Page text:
Saturday, July 28, 2012

Manifesting in Montreal / Dark Knight Rises Review

The 'Red Squares' of Montreal's student movement take over Rue Berri on the afternoon of July 22, 2012

As we enter the middle of summer, events take a new direction here in Montreal. The students of Montreal's 'Maple Spring' continue to manifest, but not with the frequency they did of a few months ago. I took part in the last major demonstration, which was on Sunday, July 22. Several hundred Montrealers and students, if not close to a thousand, marched from Place Emilie Gamelin, north on the Rue Berri, and on before dispersing late in the afternoon.

The students are protesting tuition hikes proposed by Premier Jean Charest's Liberal government. Their battle with the province has been going on for months now - since March 22. The 22nd of the month has since become a date of significance for the protesters, who are markedly tamer than they were during the first two months of their strike.

"We think it's important to remind the Charest government the crisis is not over, and we'll continue to be in the streets, because we are still against the tuition hike and this is still our fight," said CLASSE interim spokesperson Hugo Bonin.

At least one leader of the student movement is running in an anticipated provincial election in this province. 20-year-old Leo Bureau-Blouin is running for the Parti Quebecois. He announced his candidacy this week, his red square, the mark of the student movement, was noticeably absent. 

Premier Jean Charest said Bureau-Blouin's candidacy, "consummates the marriage between the PQ and the student movement.” The campaign may end up forming around the social unrest that has gripped Quebec in recent months. Student leaders and other members of the movement have expanded the issue beyond raising tuition to make it a social justice movement.

The governing Liberals will likely make this a ballot question, drawing a line in the sand between themselves and the Parti Quebecois. For a time PQ leader Pauline Marois was seen wearing the red square in the National Assembly. The Liberals have already run a commercial that shows Marois marching in a protest banging pot lids, or as the marches are known here, manifs casseroles.

It will be interesting to see how the children of the Quebec Spring play their role in election season.


The Dark Knight Rises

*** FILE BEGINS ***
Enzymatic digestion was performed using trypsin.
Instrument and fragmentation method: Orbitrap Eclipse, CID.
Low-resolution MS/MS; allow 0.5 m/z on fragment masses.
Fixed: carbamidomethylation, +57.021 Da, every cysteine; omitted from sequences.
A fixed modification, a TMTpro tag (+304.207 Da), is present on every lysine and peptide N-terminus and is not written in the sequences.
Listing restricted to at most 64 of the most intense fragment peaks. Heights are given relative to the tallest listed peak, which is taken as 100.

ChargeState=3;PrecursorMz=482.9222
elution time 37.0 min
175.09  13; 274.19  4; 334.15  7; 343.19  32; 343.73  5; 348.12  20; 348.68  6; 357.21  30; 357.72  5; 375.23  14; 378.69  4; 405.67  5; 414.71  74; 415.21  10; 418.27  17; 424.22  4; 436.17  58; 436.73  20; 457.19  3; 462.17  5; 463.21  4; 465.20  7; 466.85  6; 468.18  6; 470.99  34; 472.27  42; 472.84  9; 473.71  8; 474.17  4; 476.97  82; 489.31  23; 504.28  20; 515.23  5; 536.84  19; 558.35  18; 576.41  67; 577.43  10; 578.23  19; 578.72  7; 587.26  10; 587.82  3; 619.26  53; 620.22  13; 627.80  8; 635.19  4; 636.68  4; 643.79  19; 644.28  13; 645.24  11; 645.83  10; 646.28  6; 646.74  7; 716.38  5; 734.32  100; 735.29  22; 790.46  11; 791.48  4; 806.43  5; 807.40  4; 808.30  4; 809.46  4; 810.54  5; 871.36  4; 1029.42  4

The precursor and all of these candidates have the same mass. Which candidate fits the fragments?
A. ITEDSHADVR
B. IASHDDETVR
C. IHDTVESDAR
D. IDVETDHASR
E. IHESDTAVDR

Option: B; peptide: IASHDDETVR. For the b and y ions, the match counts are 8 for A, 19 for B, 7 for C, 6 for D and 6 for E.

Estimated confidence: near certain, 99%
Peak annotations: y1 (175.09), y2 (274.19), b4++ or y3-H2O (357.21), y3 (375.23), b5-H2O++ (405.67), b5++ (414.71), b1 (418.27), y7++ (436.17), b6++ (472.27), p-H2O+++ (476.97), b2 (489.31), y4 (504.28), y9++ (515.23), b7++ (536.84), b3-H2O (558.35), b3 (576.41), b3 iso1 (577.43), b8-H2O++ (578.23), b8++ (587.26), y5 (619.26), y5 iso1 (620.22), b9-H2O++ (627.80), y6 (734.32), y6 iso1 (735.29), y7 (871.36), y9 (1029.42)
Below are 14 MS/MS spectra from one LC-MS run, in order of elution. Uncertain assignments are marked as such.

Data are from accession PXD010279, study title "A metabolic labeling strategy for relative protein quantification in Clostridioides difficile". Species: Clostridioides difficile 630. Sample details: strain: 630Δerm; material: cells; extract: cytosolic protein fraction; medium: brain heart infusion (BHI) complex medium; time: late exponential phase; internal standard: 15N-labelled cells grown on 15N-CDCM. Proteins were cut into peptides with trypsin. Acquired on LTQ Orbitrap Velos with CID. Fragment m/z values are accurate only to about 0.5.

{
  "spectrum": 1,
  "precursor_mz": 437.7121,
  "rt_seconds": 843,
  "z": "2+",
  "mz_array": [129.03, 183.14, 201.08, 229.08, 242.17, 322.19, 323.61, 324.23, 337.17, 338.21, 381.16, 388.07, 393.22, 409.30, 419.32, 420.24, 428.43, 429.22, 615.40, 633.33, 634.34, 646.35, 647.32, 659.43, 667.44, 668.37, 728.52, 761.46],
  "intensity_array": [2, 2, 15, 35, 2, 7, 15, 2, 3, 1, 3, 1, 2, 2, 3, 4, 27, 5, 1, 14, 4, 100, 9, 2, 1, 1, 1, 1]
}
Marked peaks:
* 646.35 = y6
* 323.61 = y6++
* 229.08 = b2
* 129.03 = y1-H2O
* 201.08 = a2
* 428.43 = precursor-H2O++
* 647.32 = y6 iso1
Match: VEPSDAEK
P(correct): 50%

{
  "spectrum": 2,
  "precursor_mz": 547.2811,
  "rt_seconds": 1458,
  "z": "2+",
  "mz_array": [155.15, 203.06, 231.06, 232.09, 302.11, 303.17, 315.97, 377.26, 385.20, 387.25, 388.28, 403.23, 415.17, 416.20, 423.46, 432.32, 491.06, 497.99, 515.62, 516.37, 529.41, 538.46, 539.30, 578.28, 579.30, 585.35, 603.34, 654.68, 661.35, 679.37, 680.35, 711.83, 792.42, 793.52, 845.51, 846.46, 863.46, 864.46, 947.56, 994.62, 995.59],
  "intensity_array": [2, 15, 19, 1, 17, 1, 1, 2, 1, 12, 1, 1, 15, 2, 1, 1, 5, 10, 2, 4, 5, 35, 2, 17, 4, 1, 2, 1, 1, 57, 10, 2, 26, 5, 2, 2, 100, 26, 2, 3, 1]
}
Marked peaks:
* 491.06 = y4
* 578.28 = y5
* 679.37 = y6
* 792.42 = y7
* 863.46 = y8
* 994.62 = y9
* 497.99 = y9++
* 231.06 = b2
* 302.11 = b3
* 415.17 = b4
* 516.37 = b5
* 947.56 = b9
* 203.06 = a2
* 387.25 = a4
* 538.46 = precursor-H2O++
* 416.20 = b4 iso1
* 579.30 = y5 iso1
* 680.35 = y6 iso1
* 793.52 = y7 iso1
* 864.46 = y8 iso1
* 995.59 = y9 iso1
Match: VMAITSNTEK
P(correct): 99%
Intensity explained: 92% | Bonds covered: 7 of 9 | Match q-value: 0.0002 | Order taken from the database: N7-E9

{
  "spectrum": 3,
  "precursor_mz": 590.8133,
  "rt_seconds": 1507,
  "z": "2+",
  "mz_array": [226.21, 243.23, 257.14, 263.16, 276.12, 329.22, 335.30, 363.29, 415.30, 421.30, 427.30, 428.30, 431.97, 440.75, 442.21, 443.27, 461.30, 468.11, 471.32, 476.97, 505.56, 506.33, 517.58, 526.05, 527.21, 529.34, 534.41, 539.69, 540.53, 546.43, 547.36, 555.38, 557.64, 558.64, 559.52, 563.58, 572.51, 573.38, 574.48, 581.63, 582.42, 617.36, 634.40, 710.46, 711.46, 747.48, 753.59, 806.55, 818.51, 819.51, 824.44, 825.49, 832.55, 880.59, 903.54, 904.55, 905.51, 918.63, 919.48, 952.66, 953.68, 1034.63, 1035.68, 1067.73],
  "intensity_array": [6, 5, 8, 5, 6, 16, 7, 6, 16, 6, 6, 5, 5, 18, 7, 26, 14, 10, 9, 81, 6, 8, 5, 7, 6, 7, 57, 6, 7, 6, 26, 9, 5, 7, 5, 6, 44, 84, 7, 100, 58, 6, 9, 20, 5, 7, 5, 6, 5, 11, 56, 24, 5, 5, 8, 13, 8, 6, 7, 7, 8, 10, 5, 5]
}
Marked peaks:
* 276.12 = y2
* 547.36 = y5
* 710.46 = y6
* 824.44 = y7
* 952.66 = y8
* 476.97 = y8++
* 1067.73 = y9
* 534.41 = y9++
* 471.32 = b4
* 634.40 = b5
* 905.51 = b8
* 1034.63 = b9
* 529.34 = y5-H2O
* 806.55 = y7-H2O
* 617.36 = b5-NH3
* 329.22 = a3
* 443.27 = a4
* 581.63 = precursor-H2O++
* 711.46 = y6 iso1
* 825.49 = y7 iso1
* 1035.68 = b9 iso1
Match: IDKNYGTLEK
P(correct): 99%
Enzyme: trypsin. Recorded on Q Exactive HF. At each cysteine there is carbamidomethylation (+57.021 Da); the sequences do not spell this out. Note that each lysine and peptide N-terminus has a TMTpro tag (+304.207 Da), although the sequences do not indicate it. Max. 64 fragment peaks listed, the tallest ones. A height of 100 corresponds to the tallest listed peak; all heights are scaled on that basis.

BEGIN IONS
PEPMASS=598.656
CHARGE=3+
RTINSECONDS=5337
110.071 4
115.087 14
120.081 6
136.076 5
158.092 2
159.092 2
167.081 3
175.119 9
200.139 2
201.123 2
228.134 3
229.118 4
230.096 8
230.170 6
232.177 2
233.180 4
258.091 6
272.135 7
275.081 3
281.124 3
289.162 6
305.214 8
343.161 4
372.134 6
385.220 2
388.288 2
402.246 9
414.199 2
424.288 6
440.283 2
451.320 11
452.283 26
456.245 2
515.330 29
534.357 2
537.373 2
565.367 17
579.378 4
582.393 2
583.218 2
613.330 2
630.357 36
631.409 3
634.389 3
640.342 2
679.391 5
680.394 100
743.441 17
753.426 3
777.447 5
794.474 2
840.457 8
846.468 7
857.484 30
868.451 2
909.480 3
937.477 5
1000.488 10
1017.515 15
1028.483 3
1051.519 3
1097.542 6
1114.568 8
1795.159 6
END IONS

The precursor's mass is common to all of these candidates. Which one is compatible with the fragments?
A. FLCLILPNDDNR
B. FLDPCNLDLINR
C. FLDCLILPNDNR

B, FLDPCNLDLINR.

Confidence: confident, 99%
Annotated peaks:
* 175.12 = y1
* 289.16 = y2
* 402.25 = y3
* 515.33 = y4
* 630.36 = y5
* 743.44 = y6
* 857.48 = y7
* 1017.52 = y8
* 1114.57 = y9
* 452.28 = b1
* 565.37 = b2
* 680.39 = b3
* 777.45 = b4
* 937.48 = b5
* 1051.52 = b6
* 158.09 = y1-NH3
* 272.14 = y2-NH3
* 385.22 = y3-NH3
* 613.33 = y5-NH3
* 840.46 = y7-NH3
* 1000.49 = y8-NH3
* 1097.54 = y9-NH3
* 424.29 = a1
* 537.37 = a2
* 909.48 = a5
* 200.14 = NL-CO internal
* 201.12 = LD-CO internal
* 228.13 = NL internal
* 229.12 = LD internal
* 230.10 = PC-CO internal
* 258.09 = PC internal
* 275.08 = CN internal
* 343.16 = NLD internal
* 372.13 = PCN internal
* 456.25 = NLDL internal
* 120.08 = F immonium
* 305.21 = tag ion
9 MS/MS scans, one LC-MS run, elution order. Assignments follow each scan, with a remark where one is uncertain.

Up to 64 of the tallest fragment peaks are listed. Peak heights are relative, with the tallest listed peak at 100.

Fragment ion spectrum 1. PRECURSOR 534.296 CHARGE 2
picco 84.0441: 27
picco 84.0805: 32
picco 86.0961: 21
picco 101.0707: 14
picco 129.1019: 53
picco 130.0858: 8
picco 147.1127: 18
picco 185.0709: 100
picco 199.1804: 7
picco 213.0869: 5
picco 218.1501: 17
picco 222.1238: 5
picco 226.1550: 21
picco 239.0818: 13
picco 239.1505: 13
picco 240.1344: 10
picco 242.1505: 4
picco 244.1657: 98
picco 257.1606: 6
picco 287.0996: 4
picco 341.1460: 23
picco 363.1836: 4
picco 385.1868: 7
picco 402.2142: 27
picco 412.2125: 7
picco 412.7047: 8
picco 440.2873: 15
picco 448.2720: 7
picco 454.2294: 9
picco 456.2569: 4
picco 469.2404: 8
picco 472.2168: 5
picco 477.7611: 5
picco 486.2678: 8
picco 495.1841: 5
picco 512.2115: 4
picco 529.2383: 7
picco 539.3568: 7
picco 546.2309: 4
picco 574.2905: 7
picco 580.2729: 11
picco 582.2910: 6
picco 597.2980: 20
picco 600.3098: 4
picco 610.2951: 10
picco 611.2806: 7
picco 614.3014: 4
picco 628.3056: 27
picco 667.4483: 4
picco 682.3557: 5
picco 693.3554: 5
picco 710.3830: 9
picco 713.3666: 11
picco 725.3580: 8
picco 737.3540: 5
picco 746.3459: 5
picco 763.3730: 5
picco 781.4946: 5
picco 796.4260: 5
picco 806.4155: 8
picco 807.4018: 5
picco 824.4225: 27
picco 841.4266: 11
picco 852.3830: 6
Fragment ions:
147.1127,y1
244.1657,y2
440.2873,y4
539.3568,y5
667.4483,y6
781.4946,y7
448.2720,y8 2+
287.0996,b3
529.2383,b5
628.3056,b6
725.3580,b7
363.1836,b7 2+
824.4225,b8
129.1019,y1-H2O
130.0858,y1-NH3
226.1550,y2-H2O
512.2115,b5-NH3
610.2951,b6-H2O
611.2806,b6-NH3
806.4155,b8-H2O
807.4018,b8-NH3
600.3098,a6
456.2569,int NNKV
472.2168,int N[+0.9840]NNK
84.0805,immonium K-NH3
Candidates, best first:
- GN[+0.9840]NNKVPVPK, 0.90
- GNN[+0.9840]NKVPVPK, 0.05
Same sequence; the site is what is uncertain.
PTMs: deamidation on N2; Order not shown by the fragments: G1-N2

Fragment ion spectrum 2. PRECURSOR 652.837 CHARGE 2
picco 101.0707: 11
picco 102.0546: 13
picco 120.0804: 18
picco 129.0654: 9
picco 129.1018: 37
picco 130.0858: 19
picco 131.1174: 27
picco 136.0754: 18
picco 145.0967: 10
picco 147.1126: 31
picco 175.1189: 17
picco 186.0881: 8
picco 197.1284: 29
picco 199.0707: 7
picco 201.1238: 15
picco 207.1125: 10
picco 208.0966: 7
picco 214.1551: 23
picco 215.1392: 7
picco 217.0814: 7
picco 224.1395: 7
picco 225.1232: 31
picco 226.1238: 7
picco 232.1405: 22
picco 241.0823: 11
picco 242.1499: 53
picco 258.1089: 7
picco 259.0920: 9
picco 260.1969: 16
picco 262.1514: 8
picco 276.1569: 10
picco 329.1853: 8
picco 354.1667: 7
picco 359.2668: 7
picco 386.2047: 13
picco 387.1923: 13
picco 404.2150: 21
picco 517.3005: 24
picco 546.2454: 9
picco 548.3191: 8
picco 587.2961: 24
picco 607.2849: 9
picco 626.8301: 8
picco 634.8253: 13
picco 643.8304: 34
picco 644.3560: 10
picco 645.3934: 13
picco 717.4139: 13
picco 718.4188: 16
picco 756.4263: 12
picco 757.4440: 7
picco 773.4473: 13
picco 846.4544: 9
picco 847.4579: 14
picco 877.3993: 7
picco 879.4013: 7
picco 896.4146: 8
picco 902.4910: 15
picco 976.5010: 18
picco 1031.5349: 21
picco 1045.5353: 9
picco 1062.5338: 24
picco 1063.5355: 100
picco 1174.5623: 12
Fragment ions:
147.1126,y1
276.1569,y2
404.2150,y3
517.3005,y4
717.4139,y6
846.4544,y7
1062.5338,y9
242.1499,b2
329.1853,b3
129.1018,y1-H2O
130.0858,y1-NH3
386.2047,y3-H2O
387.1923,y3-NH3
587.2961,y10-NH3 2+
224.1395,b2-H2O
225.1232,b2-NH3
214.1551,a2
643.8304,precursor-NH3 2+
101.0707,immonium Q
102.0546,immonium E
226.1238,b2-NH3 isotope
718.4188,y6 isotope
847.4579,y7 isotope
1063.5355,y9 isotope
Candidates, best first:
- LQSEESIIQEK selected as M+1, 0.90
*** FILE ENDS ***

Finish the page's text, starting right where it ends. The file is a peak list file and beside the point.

This will be the last movie review in my blog for awhile. It's not that I don't enjoy movies anymore, I do. But I want to move my blog in a different direction. It will be an account of my life in, and involvement with, Quebec. Anxious Urbanite has served its purpose as a space for reviews and armchair analysis, and will now evolve with its creator.

That said, The Dark Knight Rises demands a review, as it was the only other 'must watch' movie on my list this summer besides Cosmopolis.

The Dark Knight Rises is a brutal, punishing force of a movie. The theme, in a word, is suffering. All of the characters must endure it in one form or another. For Bane, the villain, it's the mask he wears as a result of having his face mutilated in childhood. For the Batman (Bruce Wayne) the punishment is physical. 

"You do not fear death," Bane says to Batman before beating him senseless. It's one of the more difficult scenes to watch. Even more difficult is Bruce Wayne's recovery in the prison from which he must escape. Director Christopher Nolan really pushes the physical agony and torment of the place on you. All the better so you root for the hero when he overcomes. As the prisoners chant toward the ending, "Rise! Rise!" 

There are so many characters here, but to his credit Nolan holds them all together and keeps the plot moving at a fast pace. Never once was I at a loss for what was going on, even when Nolan throws new characters into the mix.

Being a writer I should advise you The Dark Knight Rises is worth seeing for the dialogue alone. Nobody can write (and pull off) highbrow comic book character dialogue like Nolan and his brother Jonathan. They share writing credits for the movie.

The actors are all exceptional at their craft. Two standouts for me are Joseph Gordon-Levitt as rookie policeman Blake, and Ben Mendelsohn as Daggett, a loathsome board member at Wayne Enterprises. Just as impressive as Tom Hardy's Bane, except Daggett is less worthy of your sympathy. He's a cartoonish exaggeration of corporate villainy, and he plays it beautifully. 

And that's a wrap, folks.  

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